L. Frank Baum: The Tin Woodman of Oz

Chapter 15. The Man of Tin (continued)

"Who are you, friend?"

There was no reply

"Can't you see he's rusted, just as you were once?" asked Polychrome, laughing again. "Here, Nick Chopper, lend me your oil-can a minute!"

The Tin Woodman silently handed her his oil-can, without which he never traveled, and Polychrome first oiled the stranger's tin jaws and then worked them gently to and fro until the Tin Soldier said:

"That's enough. Thank you. I can now talk. But please oil my other joints."

Woot seized the oil-can and did this, but all the others helped wiggle the soldier's joints as soon as they were oiled, until they moved freely.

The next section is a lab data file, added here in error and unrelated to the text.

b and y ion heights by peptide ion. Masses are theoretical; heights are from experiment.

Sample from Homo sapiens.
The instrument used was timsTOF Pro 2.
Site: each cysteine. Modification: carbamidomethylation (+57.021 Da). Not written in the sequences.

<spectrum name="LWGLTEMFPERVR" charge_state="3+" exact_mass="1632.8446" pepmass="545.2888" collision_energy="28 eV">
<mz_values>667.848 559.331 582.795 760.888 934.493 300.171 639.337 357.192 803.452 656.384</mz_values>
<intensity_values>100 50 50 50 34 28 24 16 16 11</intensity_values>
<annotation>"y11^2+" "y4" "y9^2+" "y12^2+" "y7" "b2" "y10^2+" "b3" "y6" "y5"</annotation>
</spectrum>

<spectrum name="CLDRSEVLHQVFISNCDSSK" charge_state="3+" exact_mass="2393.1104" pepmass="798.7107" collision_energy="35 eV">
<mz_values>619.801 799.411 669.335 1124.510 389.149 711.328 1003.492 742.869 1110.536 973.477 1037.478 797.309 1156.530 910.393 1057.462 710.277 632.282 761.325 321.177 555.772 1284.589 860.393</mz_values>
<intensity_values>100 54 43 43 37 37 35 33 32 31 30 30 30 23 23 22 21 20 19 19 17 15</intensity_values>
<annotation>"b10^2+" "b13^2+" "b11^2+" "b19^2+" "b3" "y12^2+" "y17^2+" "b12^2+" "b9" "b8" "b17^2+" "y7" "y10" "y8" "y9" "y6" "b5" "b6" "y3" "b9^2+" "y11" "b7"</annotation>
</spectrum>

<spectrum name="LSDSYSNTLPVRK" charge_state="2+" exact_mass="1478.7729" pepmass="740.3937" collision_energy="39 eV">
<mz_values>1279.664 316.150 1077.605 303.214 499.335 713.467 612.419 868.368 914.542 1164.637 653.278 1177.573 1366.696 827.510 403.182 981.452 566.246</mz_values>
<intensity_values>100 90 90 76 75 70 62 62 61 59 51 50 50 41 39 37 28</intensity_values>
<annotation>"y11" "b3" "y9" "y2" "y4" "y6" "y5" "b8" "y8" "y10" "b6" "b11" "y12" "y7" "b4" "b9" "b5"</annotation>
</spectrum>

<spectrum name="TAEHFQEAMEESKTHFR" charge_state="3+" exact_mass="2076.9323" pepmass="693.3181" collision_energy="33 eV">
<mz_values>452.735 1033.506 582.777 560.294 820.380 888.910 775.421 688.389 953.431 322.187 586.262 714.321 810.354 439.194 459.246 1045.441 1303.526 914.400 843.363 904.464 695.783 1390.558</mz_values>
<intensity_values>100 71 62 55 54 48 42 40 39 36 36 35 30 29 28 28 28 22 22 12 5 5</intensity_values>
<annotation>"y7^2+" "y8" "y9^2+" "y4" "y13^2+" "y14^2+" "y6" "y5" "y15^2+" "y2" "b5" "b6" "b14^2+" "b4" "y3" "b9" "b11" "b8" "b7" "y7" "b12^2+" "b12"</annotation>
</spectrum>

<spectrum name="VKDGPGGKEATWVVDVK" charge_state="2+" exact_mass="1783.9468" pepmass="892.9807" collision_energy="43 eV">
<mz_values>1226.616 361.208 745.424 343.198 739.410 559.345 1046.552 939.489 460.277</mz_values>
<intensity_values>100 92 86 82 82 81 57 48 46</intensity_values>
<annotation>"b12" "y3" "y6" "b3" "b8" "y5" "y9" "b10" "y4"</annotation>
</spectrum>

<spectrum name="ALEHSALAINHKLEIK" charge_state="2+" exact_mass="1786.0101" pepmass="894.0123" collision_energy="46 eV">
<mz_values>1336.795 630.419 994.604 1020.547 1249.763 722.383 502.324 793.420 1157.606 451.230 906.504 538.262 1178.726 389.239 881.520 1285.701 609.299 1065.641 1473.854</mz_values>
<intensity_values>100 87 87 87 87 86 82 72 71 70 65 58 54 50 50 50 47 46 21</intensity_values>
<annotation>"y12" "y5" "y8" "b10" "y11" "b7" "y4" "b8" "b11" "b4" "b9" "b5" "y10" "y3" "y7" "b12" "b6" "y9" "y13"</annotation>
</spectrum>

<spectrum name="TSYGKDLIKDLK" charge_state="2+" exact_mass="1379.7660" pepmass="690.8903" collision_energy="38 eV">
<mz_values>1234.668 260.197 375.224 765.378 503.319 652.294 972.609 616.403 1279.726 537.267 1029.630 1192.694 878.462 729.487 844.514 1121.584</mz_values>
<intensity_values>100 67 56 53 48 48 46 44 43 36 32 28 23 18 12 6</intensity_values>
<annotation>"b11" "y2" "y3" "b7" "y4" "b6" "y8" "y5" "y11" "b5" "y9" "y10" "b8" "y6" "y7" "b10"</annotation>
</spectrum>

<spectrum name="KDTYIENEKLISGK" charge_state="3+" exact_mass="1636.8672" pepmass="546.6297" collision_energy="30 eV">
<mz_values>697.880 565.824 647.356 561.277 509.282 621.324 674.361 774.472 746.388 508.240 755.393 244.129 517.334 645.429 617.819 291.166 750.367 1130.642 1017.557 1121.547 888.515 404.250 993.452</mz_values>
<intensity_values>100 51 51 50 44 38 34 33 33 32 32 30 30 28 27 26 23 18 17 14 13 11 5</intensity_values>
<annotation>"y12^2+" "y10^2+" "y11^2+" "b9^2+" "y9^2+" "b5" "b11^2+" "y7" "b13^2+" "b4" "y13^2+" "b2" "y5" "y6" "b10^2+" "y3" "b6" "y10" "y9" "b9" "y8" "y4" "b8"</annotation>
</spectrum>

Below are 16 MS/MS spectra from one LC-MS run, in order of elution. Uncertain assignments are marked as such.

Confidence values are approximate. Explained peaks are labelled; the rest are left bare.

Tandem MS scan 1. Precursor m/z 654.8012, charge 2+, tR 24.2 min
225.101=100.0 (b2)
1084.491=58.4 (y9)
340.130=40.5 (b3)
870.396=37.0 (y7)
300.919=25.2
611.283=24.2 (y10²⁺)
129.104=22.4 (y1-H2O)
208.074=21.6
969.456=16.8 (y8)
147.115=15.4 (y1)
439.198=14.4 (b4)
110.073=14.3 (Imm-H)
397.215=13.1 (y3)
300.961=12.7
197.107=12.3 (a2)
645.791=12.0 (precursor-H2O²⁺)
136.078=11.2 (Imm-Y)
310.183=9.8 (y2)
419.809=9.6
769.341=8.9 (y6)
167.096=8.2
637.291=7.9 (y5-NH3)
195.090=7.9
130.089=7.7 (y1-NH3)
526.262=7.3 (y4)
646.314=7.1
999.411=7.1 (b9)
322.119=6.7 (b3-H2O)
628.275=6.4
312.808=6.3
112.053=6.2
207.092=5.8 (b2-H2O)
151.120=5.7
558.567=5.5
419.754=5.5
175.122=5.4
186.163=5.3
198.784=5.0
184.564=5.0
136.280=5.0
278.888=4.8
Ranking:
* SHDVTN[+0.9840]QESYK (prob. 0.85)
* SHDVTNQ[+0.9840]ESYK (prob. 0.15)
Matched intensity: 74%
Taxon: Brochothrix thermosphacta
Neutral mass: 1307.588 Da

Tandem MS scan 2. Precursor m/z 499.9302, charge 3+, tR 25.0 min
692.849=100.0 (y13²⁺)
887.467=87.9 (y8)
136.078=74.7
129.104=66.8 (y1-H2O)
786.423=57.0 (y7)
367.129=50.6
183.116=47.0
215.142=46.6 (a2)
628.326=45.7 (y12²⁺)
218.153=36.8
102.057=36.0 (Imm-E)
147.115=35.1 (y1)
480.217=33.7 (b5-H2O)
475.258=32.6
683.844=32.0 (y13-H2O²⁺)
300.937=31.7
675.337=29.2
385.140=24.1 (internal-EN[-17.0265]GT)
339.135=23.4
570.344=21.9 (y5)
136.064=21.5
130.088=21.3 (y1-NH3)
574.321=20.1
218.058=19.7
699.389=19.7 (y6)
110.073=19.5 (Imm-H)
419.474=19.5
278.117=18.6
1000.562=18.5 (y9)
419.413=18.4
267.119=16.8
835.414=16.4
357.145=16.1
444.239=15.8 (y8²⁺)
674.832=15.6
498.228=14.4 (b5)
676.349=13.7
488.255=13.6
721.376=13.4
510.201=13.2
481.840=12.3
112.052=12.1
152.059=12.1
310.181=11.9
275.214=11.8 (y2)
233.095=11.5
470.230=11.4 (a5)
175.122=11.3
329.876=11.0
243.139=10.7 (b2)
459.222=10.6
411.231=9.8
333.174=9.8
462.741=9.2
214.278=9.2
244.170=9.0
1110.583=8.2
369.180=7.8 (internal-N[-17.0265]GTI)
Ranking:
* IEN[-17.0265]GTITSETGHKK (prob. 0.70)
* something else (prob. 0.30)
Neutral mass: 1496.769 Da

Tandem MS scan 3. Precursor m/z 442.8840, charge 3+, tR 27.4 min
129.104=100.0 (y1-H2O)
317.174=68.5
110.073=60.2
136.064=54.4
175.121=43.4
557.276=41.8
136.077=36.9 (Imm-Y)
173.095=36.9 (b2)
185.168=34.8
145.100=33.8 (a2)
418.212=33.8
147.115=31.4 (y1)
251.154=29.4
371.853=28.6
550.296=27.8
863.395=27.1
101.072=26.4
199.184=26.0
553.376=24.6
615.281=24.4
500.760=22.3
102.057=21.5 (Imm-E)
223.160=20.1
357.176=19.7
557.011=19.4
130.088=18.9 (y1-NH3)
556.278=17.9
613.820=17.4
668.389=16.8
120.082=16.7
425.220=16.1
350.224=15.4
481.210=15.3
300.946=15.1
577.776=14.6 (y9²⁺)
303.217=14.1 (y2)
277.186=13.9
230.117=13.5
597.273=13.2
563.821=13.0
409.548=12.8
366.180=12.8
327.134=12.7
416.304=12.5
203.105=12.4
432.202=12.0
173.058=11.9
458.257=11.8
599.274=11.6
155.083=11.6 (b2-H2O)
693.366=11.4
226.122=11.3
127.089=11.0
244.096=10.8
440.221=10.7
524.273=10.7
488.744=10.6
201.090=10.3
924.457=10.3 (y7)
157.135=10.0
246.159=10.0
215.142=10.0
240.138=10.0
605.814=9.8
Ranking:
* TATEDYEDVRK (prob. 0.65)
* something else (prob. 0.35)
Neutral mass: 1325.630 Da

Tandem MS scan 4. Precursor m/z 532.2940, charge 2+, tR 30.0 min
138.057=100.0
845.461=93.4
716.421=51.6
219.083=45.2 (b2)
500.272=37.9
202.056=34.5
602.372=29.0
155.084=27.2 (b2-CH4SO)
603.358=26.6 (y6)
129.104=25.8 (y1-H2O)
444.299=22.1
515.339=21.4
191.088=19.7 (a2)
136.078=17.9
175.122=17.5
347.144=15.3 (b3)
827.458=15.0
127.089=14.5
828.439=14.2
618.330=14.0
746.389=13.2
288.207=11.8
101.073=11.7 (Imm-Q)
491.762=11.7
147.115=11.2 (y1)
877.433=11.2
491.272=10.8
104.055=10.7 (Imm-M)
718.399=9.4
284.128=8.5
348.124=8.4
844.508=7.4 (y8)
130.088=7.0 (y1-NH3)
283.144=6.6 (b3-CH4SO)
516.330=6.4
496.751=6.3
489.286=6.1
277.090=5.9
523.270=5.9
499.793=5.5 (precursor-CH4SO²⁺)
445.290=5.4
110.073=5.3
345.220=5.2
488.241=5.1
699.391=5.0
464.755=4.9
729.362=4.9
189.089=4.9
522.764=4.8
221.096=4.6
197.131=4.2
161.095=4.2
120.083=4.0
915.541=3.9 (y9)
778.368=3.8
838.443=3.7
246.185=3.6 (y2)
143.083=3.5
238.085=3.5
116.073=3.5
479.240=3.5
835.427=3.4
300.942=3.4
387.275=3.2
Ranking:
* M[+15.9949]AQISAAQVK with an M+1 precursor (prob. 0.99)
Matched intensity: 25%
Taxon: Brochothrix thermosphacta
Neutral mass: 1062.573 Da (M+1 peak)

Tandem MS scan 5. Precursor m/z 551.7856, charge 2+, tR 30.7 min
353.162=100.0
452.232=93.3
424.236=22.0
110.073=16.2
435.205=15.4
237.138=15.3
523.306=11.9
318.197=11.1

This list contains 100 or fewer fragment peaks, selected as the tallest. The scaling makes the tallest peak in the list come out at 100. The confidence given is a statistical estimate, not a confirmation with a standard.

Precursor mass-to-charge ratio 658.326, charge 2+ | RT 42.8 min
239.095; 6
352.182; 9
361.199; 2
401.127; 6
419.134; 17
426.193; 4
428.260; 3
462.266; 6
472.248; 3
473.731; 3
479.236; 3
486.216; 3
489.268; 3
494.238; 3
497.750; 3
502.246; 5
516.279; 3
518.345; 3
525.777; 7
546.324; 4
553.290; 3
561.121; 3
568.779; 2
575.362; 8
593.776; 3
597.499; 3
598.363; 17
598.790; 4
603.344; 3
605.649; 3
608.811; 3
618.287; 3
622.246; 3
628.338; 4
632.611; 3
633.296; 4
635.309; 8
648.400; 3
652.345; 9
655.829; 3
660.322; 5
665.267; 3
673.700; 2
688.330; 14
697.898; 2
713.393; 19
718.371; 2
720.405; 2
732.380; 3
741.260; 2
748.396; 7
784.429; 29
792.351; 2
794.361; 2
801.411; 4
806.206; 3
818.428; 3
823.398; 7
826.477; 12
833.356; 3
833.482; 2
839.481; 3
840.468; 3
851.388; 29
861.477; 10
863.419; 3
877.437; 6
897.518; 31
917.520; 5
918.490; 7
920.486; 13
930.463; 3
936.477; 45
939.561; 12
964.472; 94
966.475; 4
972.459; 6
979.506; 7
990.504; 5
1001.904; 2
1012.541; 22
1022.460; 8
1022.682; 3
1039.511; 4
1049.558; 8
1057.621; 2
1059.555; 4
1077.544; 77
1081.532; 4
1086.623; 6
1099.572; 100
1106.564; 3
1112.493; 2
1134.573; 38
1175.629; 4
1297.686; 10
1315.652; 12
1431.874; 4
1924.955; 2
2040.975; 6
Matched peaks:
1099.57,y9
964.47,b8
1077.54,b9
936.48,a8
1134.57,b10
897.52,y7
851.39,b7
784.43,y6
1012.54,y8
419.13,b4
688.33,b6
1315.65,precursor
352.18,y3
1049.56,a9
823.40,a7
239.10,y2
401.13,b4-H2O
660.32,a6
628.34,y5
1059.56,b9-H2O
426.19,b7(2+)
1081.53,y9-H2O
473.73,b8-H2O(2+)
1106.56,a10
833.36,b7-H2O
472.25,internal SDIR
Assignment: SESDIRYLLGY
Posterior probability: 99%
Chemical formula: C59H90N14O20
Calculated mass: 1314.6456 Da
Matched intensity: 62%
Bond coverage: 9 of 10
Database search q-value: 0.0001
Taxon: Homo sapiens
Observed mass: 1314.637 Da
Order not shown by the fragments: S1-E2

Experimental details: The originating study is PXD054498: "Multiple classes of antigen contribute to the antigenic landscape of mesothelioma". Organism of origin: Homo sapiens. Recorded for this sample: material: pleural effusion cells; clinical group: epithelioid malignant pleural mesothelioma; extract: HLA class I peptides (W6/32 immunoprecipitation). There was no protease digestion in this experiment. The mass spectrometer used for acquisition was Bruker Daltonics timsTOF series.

The Tin Soldier seemed highly pleased at his release. He strutted up and down the path, saying in a high, thin voice:

"The Soldier is a splendid man
   When marching on parade,
And when he meets the enemy
   He never is afraid.

He rights the wrongs of nations,
 His country's flag defends,
The foe he'll fight with great delight,
   But seldom fights his friends."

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